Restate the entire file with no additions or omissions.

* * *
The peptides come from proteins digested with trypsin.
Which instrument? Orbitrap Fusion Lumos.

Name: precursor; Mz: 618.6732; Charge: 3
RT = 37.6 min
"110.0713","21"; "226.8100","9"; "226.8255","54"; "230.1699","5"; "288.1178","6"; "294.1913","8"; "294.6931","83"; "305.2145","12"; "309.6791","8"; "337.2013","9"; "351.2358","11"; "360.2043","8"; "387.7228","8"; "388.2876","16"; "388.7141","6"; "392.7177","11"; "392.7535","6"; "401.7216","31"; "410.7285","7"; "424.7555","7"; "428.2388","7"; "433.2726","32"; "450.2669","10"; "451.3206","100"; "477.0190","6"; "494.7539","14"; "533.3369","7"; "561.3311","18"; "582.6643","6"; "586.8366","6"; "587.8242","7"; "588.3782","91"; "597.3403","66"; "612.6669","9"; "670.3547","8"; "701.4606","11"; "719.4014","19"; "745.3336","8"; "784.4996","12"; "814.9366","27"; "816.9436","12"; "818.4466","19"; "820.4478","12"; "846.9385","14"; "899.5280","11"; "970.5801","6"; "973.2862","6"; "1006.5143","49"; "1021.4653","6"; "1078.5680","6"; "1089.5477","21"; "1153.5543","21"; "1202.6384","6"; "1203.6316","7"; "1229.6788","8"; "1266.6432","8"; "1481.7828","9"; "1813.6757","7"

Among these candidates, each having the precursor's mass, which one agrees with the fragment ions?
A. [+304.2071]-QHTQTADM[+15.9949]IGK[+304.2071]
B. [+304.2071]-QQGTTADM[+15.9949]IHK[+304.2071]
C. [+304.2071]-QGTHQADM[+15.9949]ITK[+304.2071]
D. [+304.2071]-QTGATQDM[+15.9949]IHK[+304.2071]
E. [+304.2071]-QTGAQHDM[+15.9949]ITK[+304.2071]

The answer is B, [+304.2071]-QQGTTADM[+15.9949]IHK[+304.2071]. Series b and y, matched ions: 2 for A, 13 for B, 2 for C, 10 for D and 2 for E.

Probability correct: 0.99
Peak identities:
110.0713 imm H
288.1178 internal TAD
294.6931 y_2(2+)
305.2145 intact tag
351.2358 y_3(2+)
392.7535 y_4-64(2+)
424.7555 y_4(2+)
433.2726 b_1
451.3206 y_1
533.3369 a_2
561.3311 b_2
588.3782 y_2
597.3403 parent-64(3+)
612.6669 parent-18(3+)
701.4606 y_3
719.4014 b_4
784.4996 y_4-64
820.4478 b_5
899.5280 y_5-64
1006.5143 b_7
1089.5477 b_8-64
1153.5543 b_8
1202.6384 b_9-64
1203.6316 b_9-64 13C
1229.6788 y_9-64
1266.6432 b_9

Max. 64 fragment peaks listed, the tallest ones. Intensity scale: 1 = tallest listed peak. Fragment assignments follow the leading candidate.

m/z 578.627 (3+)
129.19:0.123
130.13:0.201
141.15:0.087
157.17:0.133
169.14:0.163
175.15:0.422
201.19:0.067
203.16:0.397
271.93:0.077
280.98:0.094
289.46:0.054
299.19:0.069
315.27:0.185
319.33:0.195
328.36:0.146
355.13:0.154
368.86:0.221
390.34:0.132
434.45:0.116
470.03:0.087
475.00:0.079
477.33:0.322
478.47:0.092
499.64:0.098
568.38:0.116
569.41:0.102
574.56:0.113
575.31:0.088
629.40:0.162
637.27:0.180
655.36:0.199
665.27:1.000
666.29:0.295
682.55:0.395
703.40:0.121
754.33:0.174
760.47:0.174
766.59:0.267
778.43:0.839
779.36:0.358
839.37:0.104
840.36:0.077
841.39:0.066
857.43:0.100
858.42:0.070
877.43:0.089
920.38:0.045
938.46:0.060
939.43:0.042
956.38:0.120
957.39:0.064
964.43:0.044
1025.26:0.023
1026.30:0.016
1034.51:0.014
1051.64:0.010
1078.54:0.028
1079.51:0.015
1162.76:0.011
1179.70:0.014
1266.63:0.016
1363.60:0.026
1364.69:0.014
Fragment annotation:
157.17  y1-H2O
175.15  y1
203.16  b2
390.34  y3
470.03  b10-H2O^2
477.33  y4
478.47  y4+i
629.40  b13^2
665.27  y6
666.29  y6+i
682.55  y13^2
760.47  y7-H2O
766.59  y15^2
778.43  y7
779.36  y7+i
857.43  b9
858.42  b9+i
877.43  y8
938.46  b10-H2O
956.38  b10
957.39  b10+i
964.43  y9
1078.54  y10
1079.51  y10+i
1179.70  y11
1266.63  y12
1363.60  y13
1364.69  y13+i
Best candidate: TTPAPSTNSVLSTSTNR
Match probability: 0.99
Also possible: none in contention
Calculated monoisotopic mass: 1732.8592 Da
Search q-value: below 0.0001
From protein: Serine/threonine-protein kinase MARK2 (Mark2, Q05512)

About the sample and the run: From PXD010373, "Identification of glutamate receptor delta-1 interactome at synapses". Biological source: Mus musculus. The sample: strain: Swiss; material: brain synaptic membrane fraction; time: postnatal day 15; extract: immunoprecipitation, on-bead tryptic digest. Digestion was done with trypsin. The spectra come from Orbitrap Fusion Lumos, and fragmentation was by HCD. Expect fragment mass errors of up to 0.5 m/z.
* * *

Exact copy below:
The peptides come from proteins digested with trypsin.
Which instrument? Orbitrap Fusion Lumos.

Name: precursor; Mz: 618.6732; Charge: 3
RT = 37.6 min
"110.0713","21"; "226.8100","9"; "226.8255","54"; "230.1699","5"; "288.1178","6"; "294.1913","8"; "294.6931","83"; "305.2145","12"; "309.6791","8"; "337.2013","9"; "351.2358","11"; "360.2043","8"; "387.7228","8"; "388.2876","16"; "388.7141","6"; "392.7177","11"; "392.7535","6"; "401.7216","31"; "410.7285","7"; "424.7555","7"; "428.2388","7"; "433.2726","32"; "450.2669","10"; "451.3206","100"; "477.0190","6"; "494.7539","14"; "533.3369","7"; "561.3311","18"; "582.6643","6"; "586.8366","6"; "587.8242","7"; "588.3782","91"; "597.3403","66"; "612.6669","9"; "670.3547","8"; "701.4606","11"; "719.4014","19"; "745.3336","8"; "784.4996","12"; "814.9366","27"; "816.9436","12"; "818.4466","19"; "820.4478","12"; "846.9385","14"; "899.5280","11"; "970.5801","6"; "973.2862","6"; "1006.5143","49"; "1021.4653","6"; "1078.5680","6"; "1089.5477","21"; "1153.5543","21"; "1202.6384","6"; "1203.6316","7"; "1229.6788","8"; "1266.6432","8"; "1481.7828","9"; "1813.6757","7"

Among these candidates, each having the precursor's mass, which one agrees with the fragment ions?
A. [+304.2071]-QHTQTADM[+15.9949]IGK[+304.2071]
B. [+304.2071]-QQGTTADM[+15.9949]IHK[+304.2071]
C. [+304.2071]-QGTHQADM[+15.9949]ITK[+304.2071]
D. [+304.2071]-QTGATQDM[+15.9949]IHK[+304.2071]
E. [+304.2071]-QTGAQHDM[+15.9949]ITK[+304.2071]

The answer is B, [+304.2071]-QQGTTADM[+15.9949]IHK[+304.2071]. Series b and y, matched ions: 2 for A, 13 for B, 2 for C, 10 for D and 2 for E.

Probability correct: 0.99
Peak identities:
110.0713 imm H
288.1178 internal TAD
294.6931 y_2(2+)
305.2145 intact tag
351.2358 y_3(2+)
392.7535 y_4-64(2+)
424.7555 y_4(2+)
433.2726 b_1
451.3206 y_1
533.3369 a_2
561.3311 b_2
588.3782 y_2
597.3403 parent-64(3+)
612.6669 parent-18(3+)
701.4606 y_3
719.4014 b_4
784.4996 y_4-64
820.4478 b_5
899.5280 y_5-64
1006.5143 b_7
1089.5477 b_8-64
1153.5543 b_8
1202.6384 b_9-64
1203.6316 b_9-64 13C
1229.6788 y_9-64
1266.6432 b_9

Max. 64 fragment peaks listed, the tallest ones. Intensity scale: 1 = tallest listed peak. Fragment assignments follow the leading candidate.

m/z 578.627 (3+)
129.19:0.123
130.13:0.201
141.15:0.087
157.17:0.133
169.14:0.163
175.15:0.422
201.19:0.067
203.16:0.397
271.93:0.077
280.98:0.094
289.46:0.054
299.19:0.069
315.27:0.185
319.33:0.195
328.36:0.146
355.13:0.154
368.86:0.221
390.34:0.132
434.45:0.116
470.03:0.087
475.00:0.079
477.33:0.322
478.47:0.092
499.64:0.098
568.38:0.116
569.41:0.102
574.56:0.113
575.31:0.088
629.40:0.162
637.27:0.180
655.36:0.199
665.27:1.000
666.29:0.295
682.55:0.395
703.40:0.121
754.33:0.174
760.47:0.174
766.59:0.267
778.43:0.839
779.36:0.358
839.37:0.104
840.36:0.077
841.39:0.066
857.43:0.100
858.42:0.070
877.43:0.089
920.38:0.045
938.46:0.060
939.43:0.042
956.38:0.120
957.39:0.064
964.43:0.044
1025.26:0.023
1026.30:0.016
1034.51:0.014
1051.64:0.010
1078.54:0.028
1079.51:0.015
1162.76:0.011
1179.70:0.014
1266.63:0.016
1363.60:0.026
1364.69:0.014
Fragment annotation:
157.17  y1-H2O
175.15  y1
203.16  b2
390.34  y3
470.03  b10-H2O^2
477.33  y4
478.47  y4+i
629.40  b13^2
665.27  y6
666.29  y6+i
682.55  y13^2
760.47  y7-H2O
766.59  y15^2
778.43  y7
779.36  y7+i
857.43  b9
858.42  b9+i
877.43  y8
938.46  b10-H2O
956.38  b10
957.39  b10+i
964.43  y9
1078.54  y10
1079.51  y10+i
1179.70  y11
1266.63  y12
1363.60  y13
1364.69  y13+i
Best candidate: TTPAPSTNSVLSTSTNR
Match probability: 0.99
Also possible: none in contention
Calculated monoisotopic mass: 1732.8592 Da
Search q-value: below 0.0001
From protein: Serine/threonine-protein kinase MARK2 (Mark2, Q05512)

About the sample and the run: From PXD010373, "Identification of glutamate receptor delta-1 interactome at synapses". Biological source: Mus musculus. The sample: strain: Swiss; material: brain synaptic membrane fraction; time: postnatal day 15; extract: immunoprecipitation, on-bead tryptic digest. Digestion was done with trypsin. The spectra come from Orbitrap Fusion Lumos, and fragmentation was by HCD. Expect fragment mass errors of up to 0.5 m/z.